Russia has condemned Georgia's unilateral decision to make it easier for people living in the Russian North Caucasus to travel across its border.
From now on residents of the volatile republics of Chechnya, Ingushetia, Dagestan and four others will not need a visa to travel to Georgia.
The Georgian authorities said the move was to deepen the relationship between the peoples.
But the Russian foreign ministry described it as a provocation.
The only usable land border crossing between Russia and Georgia - at Verkhny Lars, high up in the Caucasus mountains - was re-opened in March for the first time in four years.
It opened up the route to trade, presenting potential business opportunities for people in the republics of the North Caucasus, where war and militant attacks have left around half of the total workforce unemployed.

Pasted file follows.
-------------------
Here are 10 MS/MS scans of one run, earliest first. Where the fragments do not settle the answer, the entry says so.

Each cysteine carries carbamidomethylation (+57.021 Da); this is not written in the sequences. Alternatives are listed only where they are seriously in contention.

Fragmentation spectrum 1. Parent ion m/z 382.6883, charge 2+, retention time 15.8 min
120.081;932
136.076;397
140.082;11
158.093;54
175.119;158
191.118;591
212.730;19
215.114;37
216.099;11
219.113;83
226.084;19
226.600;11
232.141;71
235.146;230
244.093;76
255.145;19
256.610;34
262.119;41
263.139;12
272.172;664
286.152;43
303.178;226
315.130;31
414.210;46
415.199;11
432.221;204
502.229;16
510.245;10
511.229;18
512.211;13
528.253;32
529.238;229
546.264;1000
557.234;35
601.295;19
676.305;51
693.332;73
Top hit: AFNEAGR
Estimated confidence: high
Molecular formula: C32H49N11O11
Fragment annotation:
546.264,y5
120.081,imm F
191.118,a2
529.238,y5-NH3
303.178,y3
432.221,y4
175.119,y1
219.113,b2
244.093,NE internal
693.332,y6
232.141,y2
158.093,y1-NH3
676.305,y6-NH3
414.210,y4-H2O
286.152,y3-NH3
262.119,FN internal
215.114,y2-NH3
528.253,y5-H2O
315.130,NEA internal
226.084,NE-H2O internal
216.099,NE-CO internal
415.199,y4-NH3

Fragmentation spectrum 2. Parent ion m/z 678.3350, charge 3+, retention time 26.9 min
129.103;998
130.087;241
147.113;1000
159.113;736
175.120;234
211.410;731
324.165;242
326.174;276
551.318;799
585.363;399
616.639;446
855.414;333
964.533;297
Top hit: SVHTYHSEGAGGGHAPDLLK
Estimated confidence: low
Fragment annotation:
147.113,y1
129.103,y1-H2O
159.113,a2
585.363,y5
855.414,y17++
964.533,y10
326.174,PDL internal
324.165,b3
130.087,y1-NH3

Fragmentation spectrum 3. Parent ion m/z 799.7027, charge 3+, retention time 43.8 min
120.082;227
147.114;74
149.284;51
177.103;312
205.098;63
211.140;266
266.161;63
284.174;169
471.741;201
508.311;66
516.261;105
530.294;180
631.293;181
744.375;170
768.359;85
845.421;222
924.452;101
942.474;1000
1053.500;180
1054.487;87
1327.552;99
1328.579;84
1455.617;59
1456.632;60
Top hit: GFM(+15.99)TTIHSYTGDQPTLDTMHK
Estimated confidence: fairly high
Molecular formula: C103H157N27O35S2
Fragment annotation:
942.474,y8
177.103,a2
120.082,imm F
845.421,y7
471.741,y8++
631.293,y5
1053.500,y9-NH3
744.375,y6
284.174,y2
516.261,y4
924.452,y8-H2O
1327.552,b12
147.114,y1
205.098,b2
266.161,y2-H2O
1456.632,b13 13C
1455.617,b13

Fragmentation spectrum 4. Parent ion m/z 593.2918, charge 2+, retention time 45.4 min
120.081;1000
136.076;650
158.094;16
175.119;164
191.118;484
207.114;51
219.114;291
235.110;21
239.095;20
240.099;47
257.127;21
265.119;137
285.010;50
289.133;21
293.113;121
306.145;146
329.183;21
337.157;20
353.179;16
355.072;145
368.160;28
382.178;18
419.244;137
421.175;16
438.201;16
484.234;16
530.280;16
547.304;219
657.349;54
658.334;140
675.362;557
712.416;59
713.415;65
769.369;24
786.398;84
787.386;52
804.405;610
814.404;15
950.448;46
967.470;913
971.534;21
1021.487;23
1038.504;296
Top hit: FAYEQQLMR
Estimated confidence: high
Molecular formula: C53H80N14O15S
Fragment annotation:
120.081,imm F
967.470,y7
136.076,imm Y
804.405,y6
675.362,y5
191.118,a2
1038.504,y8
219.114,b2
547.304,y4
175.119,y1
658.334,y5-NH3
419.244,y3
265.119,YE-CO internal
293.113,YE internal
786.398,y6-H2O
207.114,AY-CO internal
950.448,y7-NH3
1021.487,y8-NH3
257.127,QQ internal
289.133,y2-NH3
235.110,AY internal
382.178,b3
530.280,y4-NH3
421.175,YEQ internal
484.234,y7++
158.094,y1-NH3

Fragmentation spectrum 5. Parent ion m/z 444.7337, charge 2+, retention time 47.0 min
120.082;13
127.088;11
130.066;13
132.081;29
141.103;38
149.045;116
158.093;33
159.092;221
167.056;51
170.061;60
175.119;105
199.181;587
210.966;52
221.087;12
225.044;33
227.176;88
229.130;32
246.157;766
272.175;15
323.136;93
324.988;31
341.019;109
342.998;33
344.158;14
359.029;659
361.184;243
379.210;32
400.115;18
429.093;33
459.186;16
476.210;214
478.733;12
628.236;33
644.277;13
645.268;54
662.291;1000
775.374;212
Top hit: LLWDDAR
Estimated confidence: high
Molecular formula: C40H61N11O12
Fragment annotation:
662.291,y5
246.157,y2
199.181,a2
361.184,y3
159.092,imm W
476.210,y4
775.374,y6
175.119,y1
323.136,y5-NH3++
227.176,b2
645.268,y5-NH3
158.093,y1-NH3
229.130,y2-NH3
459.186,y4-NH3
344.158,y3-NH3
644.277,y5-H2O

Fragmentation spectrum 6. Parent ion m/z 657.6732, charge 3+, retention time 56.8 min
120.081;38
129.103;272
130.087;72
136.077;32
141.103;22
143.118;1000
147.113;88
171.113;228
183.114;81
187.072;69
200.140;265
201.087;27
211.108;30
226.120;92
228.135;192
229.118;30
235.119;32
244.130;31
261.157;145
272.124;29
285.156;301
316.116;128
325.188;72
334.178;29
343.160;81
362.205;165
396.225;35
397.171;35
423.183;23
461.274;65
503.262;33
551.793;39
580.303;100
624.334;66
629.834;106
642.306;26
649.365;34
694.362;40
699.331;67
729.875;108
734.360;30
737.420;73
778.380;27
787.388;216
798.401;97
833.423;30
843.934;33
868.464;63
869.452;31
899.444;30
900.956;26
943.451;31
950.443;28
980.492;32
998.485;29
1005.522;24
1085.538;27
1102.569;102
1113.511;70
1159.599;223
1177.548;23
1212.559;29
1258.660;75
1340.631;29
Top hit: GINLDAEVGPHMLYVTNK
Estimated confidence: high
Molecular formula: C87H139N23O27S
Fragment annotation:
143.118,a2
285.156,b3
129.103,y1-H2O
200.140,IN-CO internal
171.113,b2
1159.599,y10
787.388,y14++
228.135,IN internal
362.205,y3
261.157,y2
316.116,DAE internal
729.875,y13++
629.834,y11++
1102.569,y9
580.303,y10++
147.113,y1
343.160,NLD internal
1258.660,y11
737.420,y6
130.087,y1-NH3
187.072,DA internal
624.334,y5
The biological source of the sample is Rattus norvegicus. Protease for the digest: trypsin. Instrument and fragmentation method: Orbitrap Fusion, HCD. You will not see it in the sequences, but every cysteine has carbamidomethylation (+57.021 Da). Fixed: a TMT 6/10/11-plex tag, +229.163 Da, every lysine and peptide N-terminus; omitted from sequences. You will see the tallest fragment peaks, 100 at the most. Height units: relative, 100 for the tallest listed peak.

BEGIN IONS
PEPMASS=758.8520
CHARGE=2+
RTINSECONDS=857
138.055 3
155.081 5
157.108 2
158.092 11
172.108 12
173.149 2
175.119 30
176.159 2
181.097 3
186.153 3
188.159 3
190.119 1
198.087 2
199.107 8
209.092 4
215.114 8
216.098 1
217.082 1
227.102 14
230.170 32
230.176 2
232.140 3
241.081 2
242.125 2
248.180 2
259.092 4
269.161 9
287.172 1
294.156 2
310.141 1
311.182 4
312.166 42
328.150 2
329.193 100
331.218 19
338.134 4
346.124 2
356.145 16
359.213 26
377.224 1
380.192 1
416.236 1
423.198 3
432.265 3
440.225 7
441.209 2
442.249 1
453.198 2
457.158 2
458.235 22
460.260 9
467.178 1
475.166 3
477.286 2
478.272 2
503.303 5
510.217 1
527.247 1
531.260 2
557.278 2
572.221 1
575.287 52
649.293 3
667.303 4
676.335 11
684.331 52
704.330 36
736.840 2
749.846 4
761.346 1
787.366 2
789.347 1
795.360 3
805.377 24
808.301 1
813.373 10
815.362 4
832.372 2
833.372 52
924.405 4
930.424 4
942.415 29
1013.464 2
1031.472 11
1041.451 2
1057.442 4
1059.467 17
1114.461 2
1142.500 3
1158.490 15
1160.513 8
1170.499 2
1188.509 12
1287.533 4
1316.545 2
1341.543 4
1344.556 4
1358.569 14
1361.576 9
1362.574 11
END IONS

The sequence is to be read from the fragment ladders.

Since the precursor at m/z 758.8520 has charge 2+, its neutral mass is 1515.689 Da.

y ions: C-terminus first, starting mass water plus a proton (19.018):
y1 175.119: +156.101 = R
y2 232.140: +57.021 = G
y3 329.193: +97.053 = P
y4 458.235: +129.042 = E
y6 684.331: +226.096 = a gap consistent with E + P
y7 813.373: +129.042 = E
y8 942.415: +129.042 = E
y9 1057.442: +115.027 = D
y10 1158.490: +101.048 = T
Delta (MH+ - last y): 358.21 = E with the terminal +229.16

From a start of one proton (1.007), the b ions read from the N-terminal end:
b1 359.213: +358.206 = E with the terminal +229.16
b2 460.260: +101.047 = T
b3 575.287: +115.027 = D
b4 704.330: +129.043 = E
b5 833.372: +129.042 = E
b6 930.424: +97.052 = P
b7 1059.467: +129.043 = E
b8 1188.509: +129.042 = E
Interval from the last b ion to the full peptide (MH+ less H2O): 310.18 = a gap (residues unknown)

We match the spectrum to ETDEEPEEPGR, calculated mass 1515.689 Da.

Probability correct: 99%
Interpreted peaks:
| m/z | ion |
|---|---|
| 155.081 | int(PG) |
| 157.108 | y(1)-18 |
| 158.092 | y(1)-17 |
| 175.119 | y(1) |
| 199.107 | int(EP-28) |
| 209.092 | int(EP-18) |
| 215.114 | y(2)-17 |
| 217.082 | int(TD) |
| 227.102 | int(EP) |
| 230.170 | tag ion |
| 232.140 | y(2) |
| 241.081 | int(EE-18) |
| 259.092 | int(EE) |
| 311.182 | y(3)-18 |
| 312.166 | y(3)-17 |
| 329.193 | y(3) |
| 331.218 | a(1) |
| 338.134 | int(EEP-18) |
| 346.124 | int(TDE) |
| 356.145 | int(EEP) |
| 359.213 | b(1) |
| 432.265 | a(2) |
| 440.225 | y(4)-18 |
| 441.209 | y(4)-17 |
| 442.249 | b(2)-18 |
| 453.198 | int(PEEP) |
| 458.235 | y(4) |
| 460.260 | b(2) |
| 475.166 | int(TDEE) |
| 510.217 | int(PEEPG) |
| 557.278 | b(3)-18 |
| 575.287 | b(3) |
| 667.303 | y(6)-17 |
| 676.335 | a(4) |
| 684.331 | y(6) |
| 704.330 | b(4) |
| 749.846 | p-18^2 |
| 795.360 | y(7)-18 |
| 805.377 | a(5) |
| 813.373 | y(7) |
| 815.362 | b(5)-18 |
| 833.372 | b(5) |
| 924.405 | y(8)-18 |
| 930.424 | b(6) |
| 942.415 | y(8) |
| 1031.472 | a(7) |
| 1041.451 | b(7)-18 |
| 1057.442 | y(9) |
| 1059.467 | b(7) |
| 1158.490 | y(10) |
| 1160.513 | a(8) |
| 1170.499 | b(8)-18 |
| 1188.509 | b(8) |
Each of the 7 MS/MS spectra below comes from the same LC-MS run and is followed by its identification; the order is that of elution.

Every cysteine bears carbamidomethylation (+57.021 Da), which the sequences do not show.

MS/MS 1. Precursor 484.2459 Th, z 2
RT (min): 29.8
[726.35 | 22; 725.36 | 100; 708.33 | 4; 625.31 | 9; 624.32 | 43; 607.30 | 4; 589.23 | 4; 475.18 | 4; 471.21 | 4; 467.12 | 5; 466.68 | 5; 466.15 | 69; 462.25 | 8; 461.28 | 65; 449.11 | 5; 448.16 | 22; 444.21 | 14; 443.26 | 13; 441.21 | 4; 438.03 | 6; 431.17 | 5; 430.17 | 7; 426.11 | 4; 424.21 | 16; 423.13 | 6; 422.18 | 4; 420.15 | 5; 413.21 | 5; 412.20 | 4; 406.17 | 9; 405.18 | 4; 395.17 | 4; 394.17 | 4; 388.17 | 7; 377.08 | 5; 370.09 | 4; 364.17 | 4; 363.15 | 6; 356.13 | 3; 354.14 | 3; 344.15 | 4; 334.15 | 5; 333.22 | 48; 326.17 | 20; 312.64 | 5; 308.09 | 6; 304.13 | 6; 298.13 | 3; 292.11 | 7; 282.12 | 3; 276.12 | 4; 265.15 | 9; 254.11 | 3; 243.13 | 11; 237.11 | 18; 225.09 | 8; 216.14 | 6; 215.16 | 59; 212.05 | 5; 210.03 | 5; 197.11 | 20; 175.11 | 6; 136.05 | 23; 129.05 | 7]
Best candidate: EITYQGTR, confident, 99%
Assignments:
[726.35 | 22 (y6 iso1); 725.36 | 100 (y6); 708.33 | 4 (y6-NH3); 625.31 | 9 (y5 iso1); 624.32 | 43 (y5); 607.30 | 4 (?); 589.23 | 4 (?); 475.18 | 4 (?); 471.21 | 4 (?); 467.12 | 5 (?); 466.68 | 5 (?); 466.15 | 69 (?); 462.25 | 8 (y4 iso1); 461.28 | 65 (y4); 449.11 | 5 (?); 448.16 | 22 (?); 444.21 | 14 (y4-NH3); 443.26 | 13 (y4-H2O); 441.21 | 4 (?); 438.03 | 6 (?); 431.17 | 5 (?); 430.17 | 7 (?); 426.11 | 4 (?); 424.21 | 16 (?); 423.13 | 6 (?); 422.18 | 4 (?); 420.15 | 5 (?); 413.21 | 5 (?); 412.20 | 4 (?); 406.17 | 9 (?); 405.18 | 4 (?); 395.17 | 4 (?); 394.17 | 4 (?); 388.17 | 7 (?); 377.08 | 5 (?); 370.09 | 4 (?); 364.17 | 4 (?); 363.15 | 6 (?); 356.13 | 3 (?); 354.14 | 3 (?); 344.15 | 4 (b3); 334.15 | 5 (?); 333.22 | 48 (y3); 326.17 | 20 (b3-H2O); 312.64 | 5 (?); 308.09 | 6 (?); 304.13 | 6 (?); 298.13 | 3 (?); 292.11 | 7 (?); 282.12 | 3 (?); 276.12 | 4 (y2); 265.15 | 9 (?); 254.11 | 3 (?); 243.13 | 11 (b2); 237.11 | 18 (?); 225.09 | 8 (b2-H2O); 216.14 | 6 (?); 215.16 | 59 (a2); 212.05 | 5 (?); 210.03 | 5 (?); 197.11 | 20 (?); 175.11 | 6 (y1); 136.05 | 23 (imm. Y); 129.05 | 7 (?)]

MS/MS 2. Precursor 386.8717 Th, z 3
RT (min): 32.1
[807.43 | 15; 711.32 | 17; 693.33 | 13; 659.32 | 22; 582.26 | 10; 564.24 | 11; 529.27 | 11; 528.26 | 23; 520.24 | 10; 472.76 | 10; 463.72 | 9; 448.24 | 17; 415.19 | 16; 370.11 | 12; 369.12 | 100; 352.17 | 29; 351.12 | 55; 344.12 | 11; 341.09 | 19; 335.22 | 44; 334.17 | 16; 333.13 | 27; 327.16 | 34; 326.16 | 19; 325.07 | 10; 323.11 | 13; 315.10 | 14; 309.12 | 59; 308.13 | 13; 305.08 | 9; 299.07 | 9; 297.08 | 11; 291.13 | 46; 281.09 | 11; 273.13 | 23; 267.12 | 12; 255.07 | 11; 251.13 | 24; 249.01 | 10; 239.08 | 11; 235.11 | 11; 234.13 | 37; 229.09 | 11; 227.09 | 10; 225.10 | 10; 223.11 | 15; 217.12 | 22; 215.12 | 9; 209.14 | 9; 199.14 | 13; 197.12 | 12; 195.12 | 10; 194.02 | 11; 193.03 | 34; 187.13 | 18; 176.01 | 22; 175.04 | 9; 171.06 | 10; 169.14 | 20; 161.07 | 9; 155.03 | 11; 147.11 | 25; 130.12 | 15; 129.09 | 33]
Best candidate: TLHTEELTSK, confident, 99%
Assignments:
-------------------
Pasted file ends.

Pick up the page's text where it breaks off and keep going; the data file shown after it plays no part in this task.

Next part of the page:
The BBC's correspondent in the Caucasus, Tom Esslemont, says that by relaxing the visa requirements, the Georgian President Mikhail Saakashvili may be seeking to harness some of that labour by developing his country's tourist industry.
But the Russian foreign ministry has condemned what it calls an "attempt to divide the Russian population into different categories".
Georgia and Russia fought a bitter war in August 2008, and diplomatic relations have not been restored since then.